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Sucking up. Currying favor. Helping out an old friend. Paying back a debt. There are lots of reasons for contributing to political campaigns. But LL is most fascinated by the inexplicable contributions that come in during the waning days of primary season.

On Sept. 9, Charles E. Smith and related companies contributed $10,000 to mayoral primary winner Adrian Fenty. The creator of Crystal City and manager of properties all over the District has never been magnanimous when it comes to supporting D.C. pols. But three days before the election, the king of local commercial and residential real estate saw the writing on the wall. Five checks for $2,000 from various Smith LLCs came in just as the Fenty victory parade was gearing up.

On Sept. 6, former Secretary of Transportation Rodney Slater gave $1,000 to Michael A. Brown. For some contributors, loyalty is everything. There wasn’t much point in giving money to Brown during the last month of his short-circuited campaign, unless you are a family friend. One day after Slater’s contribution, Brown withdrew from the race. But Slater still had a champion: He had already given Marie Johns a grand back in June.

On Sept. 8, the Lerner family donated $1,500 to council chairman candidate and Ward 3 Councilmember Kathy Patterson. Patterson’s switch on the stadium deal finally paid off for her just before her ill-fated showdown with Ward 7 Councilmember Vincent Gray. She voted against the deal in 2004 but backed the lease agreement that ultimately landed the Nats in Southeast. D.C.’s first family of baseball, Mark and Judy Lerner, must have figured Patterson deserved some kind of pat on the back.


When Ward 2 Councilmember Jack Evans walked down the steps of the John A. Wilson Building Monday to join the city’s next mayor at a press conference, he signaled the definitive political surrender to his Ward 4 colleague, Fenty.

As he approached the microphones, Evans waved his BlackBerry.

In one clean and shameless moment, Evans went from being the sharpest public critic of the youthful mayor-apparent to a solid backer of the two-BlackBerrys-wearing Fenty. “I’m trying to turn it on,” quipped Evans, who joked that “my first message was congratulating him.”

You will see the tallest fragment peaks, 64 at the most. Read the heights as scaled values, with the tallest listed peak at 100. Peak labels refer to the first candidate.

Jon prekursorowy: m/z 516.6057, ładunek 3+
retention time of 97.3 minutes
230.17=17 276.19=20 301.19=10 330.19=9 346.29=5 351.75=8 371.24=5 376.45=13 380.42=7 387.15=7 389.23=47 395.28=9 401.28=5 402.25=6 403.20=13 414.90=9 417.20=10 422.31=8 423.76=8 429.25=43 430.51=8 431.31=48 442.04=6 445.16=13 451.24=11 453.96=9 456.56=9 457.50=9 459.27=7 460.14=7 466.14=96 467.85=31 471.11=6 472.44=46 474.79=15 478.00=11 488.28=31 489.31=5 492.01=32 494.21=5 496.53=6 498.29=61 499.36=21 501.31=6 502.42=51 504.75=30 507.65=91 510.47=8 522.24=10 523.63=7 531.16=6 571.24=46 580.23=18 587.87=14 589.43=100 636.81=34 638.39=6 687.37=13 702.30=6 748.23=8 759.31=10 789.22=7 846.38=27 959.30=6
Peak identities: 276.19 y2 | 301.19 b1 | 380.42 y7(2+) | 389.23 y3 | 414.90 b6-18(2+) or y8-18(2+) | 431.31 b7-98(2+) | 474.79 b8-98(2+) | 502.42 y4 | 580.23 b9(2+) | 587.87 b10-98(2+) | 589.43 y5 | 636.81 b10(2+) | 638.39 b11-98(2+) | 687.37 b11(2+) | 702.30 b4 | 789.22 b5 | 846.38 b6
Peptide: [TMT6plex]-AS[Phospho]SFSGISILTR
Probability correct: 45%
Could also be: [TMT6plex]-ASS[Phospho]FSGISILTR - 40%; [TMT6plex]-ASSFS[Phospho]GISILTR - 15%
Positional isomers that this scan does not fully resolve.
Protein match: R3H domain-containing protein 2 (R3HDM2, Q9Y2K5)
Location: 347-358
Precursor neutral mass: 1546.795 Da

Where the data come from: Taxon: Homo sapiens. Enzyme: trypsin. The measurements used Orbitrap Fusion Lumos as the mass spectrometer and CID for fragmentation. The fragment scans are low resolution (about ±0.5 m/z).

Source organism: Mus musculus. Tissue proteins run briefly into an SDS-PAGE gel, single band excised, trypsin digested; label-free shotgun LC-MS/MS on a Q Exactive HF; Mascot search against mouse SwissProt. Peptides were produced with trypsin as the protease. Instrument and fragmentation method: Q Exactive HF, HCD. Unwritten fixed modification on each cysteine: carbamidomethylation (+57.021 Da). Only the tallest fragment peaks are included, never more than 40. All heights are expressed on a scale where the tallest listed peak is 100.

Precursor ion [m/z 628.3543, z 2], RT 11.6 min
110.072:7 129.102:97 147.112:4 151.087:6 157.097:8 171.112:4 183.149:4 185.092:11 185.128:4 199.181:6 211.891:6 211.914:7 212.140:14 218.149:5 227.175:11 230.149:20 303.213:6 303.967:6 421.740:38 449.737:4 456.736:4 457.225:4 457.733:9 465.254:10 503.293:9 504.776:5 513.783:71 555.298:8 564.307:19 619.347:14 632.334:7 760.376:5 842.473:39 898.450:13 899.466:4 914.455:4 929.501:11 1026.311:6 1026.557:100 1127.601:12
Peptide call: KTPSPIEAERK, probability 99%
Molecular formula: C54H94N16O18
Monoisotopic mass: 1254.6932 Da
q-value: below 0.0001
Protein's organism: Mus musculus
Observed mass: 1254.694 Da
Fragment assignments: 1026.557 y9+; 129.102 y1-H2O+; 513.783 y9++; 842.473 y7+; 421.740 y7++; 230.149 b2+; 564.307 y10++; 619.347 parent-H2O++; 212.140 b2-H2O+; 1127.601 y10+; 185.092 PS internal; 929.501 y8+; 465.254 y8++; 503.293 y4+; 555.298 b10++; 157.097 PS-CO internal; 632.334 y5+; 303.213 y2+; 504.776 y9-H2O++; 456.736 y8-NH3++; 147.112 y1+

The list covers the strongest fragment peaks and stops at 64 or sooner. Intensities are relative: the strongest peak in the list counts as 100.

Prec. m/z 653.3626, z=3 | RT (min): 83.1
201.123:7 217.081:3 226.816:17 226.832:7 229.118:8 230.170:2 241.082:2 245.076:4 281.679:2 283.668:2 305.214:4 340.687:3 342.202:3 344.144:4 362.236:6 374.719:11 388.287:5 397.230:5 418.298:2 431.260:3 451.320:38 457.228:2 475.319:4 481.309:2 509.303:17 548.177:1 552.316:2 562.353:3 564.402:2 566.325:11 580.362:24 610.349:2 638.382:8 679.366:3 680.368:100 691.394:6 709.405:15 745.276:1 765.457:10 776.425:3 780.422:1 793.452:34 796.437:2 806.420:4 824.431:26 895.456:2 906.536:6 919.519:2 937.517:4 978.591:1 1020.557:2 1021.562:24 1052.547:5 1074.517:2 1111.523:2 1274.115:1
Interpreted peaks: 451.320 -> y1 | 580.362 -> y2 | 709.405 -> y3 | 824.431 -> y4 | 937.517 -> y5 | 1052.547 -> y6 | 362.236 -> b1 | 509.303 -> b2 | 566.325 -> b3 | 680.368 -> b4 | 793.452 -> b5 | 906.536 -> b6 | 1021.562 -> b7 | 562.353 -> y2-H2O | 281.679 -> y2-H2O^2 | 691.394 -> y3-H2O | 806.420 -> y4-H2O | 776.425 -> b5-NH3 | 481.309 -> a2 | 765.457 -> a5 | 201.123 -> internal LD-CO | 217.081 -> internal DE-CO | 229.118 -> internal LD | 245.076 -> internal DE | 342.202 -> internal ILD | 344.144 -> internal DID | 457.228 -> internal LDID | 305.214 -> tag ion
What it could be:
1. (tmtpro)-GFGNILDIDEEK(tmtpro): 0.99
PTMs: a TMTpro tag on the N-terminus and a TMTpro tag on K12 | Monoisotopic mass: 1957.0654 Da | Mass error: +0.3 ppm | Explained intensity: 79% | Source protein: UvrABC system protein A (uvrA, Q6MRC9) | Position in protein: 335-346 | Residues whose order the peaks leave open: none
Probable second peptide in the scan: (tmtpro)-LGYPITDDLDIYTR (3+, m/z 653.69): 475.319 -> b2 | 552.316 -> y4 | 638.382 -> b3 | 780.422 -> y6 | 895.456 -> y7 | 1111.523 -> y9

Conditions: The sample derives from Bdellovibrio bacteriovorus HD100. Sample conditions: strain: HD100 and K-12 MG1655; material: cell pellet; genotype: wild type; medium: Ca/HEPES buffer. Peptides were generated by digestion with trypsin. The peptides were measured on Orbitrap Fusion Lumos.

If the city needed any more evidence that radical change is afoot, Evans’ embrace of hand-held messaging technology provided it. “Today was definitely his first public appearance with the BlackBerry,” says Evans spokesperson Sean Metcalf.

Evans made the Fenty-BlackBerry connection part of D.C.’s political lore nearly two years ago, when he attempted to paint the hand-held messaging device as a symbol of Fenty’s inability to focus on serious matters. “There are colleagues of mine…who sit in the corner and play with their BlackBerrys and don’t participate at all,” he said on WAMU’s D.C. Politics Hour in November 2004. “Is that who you want to run your city?”

Based on Fenty’s results from Sept. 12, the answer is a resounding yes.

After the press conference, Evans had no trouble explaining how he expunged the Fenty-bashing from his memory chips. “That was before Tuesday,” Evans says in reference to his pre-election Fenty hammering and the electoral stomping of Evans’ friend and colleague Linda Cropp. “I’m very excited to work with Adrian.”

The Fenty team may be basking in the glow of political hero worship, but it’s not all glamour. Now the presumptive mayor-elect has to handle a wave of political job seekers.

The Sept. 18 press conference was a typical event for the mayor-to-be. Failed Ward 3 candidate Bill Rice was on hand. The political junkie didn’t even try to hide his motivation for being there: “I’m looking for a job,” he said. Also in attendance: Rob Redding, former Washington Times reporter and press agent for mayoral candidate Michael A. Brown. He handed out a package of material about his skills and waited almost 30 minutes for council chair apparent Gray to finish talking to reporters before introducing himself. —James Jones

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